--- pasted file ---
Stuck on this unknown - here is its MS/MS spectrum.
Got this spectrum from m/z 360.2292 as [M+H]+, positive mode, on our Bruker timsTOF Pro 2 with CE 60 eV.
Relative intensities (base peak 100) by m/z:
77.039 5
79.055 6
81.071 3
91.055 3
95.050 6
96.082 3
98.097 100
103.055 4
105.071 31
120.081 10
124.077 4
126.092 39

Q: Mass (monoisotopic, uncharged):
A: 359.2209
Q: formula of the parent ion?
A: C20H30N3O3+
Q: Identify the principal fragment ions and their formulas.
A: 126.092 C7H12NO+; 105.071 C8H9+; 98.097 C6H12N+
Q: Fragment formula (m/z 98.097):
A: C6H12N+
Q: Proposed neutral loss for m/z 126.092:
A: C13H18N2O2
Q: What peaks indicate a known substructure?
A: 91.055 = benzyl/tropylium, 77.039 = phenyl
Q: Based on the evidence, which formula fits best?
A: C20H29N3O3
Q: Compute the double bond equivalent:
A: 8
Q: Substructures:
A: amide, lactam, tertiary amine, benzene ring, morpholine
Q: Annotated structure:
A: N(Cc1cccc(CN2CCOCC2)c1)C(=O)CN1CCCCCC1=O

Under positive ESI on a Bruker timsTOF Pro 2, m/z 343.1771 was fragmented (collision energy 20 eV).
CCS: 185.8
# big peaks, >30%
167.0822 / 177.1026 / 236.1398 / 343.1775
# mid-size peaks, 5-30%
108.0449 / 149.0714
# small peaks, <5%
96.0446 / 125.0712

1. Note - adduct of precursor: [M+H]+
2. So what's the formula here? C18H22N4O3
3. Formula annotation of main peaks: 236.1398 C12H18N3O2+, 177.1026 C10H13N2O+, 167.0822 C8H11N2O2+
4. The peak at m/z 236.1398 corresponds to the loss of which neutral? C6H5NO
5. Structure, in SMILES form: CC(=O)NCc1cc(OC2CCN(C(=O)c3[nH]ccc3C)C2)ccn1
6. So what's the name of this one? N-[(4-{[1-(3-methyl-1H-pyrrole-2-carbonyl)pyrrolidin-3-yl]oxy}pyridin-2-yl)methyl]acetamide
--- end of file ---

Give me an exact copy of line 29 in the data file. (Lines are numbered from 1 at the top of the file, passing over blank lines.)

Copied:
A: C20H29N3O3